[Editorial] Faferma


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Editorial: Faferma

Photography // Wilfredo Marin
Stylist // Aisha Naomi
Hair & Make Up // Carlos Marrero
Models // Jessica NG + Elda Samano

[What Melania Trump Wore and What It Means] What the First Lady chooses to wear on her first day in her new role is historically significant

What the First Lady chooses to wear on her first day in her new role is historically significant. Her inauguration ensemble will be photographed, broadcast around the world, analyzed, and eventually, make its way to the Smithsonian.

Melania Trump in Ralph Lauren for the Inauguration.

Melania Trump in Ralph Lauren for the Inauguration.

First Ladies often use the occasion to set the tone for their image throughout their term. Jackie Kennedy wore a simple yet chic suit, coat, and pillbox hat designed by Oleg Cassini, who was her preferred designer throughout. Kennedy had already established herself as a fashion icon amid New York’s elite society. As one of the first First Ladies to have a televised inauguration, Kennedy had a keen sense that her fashion choices would drive trends for decades to come (more on that in a minute).

Michelle Obama wore a citron-colored Isabel Toledo dress and coat, Nina Ricci cardigan, Jimmy Choo heels, and J.Crew leather gloves to her husband’s first inauguration. That fashion mix—a dress and coat by an American designer, accessories from an accessible-everywhere brand like J.Crew—set the tone for how Michelle Obama would use fashion to support American designers, particularly designers of color, and to present an image of accessibility—of “just like us”-ness. “First ladies traditionally stick to one designer, but Mrs. Obama made a point of wearing clothes from a wide range of young, multi-cultural designers, which sent a message of inclusiveness and great support for the fashion industry”.

Michelle Obama in Isabel Toledo in the 2009 Inauguration.

Michelle Obama in Isabel Toledo in the 2009 Inauguration.

While dressing the first lady for her first appearance as a resident of the East Wing is usually a clearcut honor, the latest iteration of this cyclical event has caused more controversy than celebration. Melania Trump’s fashion choices have been divisive since the start of her husband’s campaign. Many designers, loyal to Michelle Obama and the support she had given them, or just opposed to Trump’s platforms, voiced opposition to dressing the incoming First Lady.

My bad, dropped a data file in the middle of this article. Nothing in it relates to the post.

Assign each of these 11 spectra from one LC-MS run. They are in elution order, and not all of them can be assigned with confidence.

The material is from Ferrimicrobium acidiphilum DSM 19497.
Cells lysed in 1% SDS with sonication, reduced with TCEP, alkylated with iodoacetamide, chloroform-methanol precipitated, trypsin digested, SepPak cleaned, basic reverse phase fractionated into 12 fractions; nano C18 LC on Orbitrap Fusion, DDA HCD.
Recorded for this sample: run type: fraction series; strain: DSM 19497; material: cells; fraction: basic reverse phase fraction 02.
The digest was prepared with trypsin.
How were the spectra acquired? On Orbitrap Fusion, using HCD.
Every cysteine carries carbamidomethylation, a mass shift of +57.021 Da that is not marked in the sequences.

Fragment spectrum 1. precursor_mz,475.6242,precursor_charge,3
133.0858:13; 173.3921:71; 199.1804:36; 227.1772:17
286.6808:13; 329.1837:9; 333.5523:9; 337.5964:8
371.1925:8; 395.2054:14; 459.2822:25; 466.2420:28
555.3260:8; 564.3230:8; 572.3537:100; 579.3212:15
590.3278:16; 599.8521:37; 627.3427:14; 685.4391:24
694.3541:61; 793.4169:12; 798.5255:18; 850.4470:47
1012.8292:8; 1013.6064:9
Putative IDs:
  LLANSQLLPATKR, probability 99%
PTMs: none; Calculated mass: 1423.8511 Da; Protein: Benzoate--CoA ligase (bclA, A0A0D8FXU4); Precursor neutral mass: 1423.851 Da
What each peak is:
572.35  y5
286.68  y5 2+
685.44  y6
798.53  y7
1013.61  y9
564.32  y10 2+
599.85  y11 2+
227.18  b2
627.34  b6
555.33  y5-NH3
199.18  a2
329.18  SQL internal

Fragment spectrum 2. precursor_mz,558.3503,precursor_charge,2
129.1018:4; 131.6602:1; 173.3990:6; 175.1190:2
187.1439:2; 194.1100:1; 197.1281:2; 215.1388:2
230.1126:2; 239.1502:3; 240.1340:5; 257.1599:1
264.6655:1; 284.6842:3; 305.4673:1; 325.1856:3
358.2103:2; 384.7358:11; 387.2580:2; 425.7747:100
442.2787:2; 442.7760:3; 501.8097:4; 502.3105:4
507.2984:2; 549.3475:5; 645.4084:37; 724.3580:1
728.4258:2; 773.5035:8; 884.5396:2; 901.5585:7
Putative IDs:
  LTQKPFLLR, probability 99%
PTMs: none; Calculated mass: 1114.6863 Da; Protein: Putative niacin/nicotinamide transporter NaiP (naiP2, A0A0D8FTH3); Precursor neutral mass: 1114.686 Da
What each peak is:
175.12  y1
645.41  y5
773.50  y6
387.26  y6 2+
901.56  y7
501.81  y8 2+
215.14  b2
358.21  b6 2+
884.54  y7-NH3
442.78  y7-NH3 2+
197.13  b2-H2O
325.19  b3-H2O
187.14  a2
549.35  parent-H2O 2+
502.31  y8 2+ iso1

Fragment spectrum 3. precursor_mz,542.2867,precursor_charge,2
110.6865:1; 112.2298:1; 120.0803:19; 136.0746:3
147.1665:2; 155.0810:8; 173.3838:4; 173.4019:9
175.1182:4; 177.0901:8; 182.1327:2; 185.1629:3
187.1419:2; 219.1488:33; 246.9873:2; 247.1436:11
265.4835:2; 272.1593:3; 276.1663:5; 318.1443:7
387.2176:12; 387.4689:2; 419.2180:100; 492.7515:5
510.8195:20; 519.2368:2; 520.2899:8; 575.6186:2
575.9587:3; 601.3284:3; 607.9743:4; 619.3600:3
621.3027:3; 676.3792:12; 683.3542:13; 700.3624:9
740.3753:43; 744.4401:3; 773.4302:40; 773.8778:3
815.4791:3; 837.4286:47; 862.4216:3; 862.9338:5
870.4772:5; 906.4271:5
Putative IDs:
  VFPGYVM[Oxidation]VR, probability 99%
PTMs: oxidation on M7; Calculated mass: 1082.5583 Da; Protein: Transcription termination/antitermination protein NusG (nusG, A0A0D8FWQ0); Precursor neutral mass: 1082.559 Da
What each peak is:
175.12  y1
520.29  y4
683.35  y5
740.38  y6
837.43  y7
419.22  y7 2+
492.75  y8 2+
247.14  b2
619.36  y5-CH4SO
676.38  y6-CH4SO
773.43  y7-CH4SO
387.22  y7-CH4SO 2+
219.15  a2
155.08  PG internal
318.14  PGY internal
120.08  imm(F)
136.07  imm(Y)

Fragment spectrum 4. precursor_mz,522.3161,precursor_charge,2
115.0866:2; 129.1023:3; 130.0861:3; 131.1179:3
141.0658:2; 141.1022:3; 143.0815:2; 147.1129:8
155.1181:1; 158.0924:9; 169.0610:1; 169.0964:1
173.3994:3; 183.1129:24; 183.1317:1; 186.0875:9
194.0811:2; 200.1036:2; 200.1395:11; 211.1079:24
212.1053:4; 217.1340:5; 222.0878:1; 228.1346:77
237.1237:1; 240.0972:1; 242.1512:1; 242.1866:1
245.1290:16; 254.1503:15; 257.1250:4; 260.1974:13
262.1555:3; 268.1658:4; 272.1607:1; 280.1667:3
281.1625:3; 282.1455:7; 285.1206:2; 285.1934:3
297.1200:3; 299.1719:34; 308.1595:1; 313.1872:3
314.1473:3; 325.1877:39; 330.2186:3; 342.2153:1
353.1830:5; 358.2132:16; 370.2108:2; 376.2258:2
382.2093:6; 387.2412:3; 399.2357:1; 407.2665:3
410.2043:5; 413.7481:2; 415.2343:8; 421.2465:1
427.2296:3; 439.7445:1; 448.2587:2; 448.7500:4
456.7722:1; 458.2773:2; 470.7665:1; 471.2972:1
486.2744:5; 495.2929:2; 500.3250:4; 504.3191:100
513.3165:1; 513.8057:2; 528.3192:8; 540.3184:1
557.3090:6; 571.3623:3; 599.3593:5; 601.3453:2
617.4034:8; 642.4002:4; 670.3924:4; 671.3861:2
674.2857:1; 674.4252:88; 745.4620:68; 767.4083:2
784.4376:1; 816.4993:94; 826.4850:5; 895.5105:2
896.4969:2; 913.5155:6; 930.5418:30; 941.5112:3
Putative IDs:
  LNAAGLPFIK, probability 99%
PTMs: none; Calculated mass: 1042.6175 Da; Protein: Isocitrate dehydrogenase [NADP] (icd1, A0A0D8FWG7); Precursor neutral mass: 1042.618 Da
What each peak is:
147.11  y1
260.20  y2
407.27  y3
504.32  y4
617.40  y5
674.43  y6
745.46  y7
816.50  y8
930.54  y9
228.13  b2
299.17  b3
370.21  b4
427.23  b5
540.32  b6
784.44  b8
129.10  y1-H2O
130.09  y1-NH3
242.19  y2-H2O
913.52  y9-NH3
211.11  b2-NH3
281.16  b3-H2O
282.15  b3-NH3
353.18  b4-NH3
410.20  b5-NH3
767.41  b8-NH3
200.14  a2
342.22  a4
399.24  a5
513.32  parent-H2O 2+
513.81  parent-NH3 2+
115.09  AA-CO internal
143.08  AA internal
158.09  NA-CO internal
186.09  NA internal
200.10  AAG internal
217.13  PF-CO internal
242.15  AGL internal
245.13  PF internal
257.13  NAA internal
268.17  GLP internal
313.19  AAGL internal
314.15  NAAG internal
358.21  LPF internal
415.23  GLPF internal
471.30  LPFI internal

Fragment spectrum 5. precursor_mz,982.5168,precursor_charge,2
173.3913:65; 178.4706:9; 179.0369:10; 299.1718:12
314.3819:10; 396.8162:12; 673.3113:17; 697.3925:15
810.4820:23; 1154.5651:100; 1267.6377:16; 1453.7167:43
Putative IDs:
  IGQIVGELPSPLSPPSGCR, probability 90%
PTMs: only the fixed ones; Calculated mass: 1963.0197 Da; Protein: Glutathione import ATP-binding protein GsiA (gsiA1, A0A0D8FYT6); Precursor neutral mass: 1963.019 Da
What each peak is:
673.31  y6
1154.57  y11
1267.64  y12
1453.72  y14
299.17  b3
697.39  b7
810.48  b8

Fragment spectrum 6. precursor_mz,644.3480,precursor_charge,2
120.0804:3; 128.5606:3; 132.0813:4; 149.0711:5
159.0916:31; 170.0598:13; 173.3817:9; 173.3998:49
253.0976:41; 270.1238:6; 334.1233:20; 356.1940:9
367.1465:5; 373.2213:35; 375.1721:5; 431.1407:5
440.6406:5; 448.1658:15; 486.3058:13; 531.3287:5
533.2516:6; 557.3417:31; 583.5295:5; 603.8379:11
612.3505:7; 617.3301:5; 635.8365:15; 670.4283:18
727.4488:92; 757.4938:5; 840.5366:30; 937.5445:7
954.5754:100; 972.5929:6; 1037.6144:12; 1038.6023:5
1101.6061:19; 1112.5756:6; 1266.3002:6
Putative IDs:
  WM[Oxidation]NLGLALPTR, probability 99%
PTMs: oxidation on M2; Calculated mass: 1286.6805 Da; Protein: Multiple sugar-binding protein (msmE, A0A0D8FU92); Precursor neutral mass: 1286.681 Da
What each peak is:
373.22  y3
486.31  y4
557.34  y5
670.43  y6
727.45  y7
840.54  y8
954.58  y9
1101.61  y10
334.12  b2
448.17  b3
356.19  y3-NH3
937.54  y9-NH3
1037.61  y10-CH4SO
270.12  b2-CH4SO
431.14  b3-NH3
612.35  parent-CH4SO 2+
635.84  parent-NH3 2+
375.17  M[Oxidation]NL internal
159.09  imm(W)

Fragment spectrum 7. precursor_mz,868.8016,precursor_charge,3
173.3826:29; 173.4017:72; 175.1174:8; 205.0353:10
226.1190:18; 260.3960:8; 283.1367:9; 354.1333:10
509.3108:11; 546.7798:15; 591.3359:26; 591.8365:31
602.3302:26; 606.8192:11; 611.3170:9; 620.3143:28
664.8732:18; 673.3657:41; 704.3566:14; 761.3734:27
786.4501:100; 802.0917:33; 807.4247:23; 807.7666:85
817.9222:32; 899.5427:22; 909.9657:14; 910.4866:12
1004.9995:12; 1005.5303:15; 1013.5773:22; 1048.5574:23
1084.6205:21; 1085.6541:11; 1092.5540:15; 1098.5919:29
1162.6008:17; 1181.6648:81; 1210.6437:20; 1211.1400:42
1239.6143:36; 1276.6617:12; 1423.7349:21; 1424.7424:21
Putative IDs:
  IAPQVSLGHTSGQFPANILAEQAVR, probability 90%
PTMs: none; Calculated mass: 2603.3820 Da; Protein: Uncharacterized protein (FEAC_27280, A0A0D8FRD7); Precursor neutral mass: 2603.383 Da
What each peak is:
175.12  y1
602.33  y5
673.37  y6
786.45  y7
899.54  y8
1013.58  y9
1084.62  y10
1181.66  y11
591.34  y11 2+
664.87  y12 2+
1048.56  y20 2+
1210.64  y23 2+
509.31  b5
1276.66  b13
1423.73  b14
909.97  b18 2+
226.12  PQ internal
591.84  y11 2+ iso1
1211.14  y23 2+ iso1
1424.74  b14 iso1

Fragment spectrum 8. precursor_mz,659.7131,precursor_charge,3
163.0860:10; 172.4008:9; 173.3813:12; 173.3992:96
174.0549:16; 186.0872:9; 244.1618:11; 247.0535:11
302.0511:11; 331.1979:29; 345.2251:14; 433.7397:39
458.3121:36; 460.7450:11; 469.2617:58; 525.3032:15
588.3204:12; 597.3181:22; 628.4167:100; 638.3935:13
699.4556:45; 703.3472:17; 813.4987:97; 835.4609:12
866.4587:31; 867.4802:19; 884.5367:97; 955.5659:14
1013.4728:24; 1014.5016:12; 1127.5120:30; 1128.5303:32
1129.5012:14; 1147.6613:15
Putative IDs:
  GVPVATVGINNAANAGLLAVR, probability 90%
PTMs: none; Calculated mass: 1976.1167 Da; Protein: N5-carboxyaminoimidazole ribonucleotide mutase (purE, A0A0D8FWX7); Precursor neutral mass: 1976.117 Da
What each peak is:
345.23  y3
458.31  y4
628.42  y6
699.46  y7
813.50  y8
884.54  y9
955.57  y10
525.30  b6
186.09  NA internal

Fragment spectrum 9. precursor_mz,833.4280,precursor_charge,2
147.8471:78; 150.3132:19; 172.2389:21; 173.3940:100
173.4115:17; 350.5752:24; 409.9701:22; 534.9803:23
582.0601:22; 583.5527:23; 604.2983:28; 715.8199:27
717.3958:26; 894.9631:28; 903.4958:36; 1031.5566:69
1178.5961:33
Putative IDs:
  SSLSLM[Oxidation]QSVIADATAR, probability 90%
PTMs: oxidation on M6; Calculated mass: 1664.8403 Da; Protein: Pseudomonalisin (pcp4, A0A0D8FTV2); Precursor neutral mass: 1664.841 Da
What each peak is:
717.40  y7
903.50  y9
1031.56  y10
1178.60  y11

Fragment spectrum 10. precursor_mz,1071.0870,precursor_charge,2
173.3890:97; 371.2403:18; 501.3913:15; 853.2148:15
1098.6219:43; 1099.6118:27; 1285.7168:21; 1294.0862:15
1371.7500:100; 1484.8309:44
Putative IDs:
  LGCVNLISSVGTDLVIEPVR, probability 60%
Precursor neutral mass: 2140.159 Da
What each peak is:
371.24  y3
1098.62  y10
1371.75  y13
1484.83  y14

Controversy aside, what the first lady wears–as Jackie and Michelle and all those before and in between understood—makes history. It sends a message. It is, like it or not, part of history. (The Smithsonian agrees.) For the inaugural parade today, Melania Trump has chosen to wear a powder blue shift dress, cropped wrap, elbow-length gloves, and matching pumps by Ralph Lauren. Her look takes a very literal page from Jackie O’s inaugural look and overall style.

Jackie Kennedy & Melania Trump.

Jackie Kennedy & Melania Trump.

It’s a look that, overall, is very safe, if a bit costume-y (dye-to-match pumps!). As our first reality TV President enters office, this is a family that is undeniably aware of what works on TV, and this look is very on-the-nose, Jackie Kennedy-inspired, “presidential.”

What’s the larger significance of this look? That Trump chose an American label is likely no accident—during past campaign appearances she has worn European labels like Gucci, Roksanda Ilinčić, and Dolce & Gabbana, despite her husband’s campaign platform of supporting not just American brands, but products made in America. Of course, Trump’s own fashion line is made in Asia, as is much of his daughter’s. (Though that’s a hard game to win: much of American fashion, including some of Ralph Lauren’s label, is produced in Asia.) Ralph Lauren is also a notable choice considering this was Hillary Clinton’s preferred label throughout her campaign–she wore the designer to accept her nomination at the Democratic National Convention, the presidential debates, her opening campaign rally, and her concession speech.

Clinton in Ralph Lauren at the DNC, second presidential debate, and her concession speech.

Clinton in Ralph Lauren at the DNC, second presidential debate, and her concession speech.

ver the past eight years, Michelle Obama showed us the power, grace, and diplomacy that the first lady can impart through her fashion choices. Fashion was of course not the only industry or world that she impacted—far from it; but it was a realm in which her influence was deeply felt. Will Melania’s impact be as profound?

[Exhibition] Uniformity: Fashion & Textile History Gallery

We encounter uniforms everywhere—on soldiers, school children, flight attendants, and fast-food clerks. According to fashion historian Jennifer Craik, the omnipresence of uniforms has “shaped our ways of seeing.” Uniforms are constant reminders of the social order, so commonplace that they are often overlooked. Designed both to blend in and to stand out, uniforms play a unique role in our daily lives.

In some ways, they are the antithesis of high fashion. While uniform design focuses on functionality, control, and tradition, fashion design promotes constant change, creativity, and subversion. Yet throughout history, fashion has drawn inspiration from uniforms of all kinds. For example, fashion designers often take functional features and transform them into decorative elements.